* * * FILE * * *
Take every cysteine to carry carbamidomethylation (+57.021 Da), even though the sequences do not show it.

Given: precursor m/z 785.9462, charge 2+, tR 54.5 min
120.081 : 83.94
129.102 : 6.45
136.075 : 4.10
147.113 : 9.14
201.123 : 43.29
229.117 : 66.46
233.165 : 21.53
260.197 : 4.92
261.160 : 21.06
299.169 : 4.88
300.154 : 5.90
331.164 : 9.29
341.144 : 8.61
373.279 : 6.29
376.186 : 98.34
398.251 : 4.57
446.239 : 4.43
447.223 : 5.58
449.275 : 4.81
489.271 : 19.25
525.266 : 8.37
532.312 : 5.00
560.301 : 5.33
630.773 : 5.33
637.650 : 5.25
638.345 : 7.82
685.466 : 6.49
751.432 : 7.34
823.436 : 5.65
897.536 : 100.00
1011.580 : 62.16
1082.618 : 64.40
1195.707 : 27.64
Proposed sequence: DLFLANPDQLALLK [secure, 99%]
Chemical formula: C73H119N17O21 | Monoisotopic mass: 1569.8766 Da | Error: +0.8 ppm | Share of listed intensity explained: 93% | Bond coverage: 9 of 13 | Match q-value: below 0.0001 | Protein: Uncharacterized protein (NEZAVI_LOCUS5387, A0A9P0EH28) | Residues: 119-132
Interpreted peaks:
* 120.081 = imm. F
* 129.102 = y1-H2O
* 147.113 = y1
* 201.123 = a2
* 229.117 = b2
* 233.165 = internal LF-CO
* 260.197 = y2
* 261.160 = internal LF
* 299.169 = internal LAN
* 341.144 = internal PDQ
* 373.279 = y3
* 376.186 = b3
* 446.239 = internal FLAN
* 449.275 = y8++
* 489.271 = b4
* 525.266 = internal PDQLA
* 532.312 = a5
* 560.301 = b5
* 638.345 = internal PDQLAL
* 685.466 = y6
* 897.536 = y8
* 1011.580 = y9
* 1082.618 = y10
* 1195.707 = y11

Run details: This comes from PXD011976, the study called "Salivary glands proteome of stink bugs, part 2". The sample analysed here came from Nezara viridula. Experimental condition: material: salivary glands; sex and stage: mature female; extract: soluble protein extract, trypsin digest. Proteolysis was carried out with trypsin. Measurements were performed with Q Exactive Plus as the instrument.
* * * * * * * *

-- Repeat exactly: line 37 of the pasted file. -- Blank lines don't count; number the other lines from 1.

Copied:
Chemical formula: C73H119N17O21 | Monoisotopic mass: 1569.8766 Da | Error: +0.8 ppm | Share of listed intensity explained: 93% | Bond coverage: 9 of 13 | Match q-value: below 0.0001 | Protein: Uncharacterized protein (NEZAVI_LOCUS5387, A0A9P0EH28) | Residues: 119-132